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EvenStevens 10-28-2012 01:07 AM

Questions - Please help

I am a 25 year old female who was, as a child, diagnosed with a Hemangioma though it never went away, which I suppose puts me in the general category of AVM.

Mine is on my right thigh, from above my knee to where my thigh starts, and I'm not sure any technical terms for this, but it seems to be in the muscle as well. If I do not exercise every day then my thigh muscle atrophies and it's hard to walk. That being said, I'm very healthy and I exercise for two hours each day while trying to keep the muscle built up.

In the past year or so I've noticed a bunch of cherry hemangiomas popping up in different places on my body. I'm wondering if this is because of my AVM or if it is something else I should be concerned about. Most of them are no bigger than a pen point though one that I've had on my head for many years now seems to have gotten bigger.

They're spread out but located on my stomach, my back, my head, my shoulders, and I have a couple of them on my left thigh.

I had two or three my whole life, but just in the past year 10+ have popped up. Should I see a doctor or should I consider this typical aging with AVM? My biggest problem is, due to the economy, my job does not offer health insurance so if I have to see a specialist I'm in trouble.

A year ago I was very overweight, and over the past 12 months I have lost almost 60 pounds. During the weight-loss, these started popping up more frequently. I'm wondering if it may be tied to that as well, or hormonal changes. I'm just worried they're going to keep coming, or get bigger.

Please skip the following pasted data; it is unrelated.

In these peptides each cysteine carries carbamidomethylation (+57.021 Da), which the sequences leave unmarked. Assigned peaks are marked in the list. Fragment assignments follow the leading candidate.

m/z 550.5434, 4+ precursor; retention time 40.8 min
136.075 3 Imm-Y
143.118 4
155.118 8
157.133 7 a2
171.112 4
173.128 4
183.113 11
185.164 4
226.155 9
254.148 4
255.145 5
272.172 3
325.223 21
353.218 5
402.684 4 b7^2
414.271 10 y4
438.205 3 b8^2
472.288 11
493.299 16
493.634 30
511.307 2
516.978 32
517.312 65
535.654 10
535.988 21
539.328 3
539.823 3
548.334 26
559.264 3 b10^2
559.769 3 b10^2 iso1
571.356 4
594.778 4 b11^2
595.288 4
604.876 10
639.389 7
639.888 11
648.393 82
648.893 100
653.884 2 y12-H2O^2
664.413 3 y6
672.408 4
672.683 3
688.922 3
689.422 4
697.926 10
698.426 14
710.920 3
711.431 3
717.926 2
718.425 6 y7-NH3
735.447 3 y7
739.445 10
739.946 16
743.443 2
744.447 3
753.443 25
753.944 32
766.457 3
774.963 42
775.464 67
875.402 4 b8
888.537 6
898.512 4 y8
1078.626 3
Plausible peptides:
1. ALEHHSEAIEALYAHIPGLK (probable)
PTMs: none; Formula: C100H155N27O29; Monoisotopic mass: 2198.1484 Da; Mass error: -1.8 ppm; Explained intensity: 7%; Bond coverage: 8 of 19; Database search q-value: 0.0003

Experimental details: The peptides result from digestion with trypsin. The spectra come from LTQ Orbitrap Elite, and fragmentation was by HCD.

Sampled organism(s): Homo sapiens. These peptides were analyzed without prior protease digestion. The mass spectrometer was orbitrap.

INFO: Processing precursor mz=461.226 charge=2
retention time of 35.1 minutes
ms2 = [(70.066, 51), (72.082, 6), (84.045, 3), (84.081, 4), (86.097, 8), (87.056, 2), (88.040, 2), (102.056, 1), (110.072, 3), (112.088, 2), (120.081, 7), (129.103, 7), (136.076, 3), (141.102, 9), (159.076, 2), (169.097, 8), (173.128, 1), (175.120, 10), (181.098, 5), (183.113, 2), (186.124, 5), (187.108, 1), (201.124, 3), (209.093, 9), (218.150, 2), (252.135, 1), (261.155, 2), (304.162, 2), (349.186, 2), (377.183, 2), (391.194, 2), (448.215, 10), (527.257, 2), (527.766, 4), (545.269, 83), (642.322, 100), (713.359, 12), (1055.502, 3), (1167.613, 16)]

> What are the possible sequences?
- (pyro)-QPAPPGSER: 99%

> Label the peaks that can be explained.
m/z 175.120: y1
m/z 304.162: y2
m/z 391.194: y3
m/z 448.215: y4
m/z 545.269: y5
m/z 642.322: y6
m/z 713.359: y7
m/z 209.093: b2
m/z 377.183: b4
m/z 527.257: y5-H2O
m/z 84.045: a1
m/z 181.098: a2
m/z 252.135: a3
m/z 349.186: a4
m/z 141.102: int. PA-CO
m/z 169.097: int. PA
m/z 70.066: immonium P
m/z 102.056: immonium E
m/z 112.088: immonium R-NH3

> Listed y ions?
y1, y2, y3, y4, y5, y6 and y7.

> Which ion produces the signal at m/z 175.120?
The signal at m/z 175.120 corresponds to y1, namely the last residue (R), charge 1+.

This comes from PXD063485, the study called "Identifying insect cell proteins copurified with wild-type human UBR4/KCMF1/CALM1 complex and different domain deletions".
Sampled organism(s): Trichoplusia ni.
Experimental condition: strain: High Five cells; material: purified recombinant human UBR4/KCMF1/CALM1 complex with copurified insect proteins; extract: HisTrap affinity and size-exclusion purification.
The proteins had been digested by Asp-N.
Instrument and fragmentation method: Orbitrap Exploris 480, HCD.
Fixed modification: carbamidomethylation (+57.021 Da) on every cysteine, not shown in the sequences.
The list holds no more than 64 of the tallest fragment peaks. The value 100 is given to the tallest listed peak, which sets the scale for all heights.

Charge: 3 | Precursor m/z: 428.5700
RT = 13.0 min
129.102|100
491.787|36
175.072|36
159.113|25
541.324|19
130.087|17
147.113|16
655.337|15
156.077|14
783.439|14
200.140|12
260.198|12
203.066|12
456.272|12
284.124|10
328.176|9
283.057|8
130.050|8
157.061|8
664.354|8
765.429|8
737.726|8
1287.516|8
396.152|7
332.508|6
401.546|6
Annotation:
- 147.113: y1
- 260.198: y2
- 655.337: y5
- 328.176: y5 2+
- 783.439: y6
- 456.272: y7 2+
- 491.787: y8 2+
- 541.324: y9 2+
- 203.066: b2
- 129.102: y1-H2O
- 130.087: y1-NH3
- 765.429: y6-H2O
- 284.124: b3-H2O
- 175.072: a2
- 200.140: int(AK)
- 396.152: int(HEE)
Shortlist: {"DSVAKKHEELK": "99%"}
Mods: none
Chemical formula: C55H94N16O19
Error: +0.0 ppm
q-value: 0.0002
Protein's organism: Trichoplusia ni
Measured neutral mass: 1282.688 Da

Any advice/guidance/tips would be greatly appreciated. Thank you!

dancermom 10-09-2013 07:48 PM

Cherry angiomas increase with age. I have a million of them, and have not been diagnosed with any avms or vms. The sites you mention are typical for cherry angiomas and not for HHT-related telangiectasias. About your knee-to-thigh malformation, there is no determining what type of malformation is is with appropriate scans: CT, MRI, or an arteriogram. You should see an interventional radiologist or vascular surgeon to look into this, so you know what type of malformation you are dealing with, and which types of treatment may be appropriate for you. AVMs and VMs can progress and worsen -- it's better to know now what you have, so you can be prepared in future. If you are diagnosed with AVM or VM, then please join

kaykay 10-10-2013 03:00 PM

i agree with dancersmom, you should get it checked out and then you will have a better understanding of how to treat it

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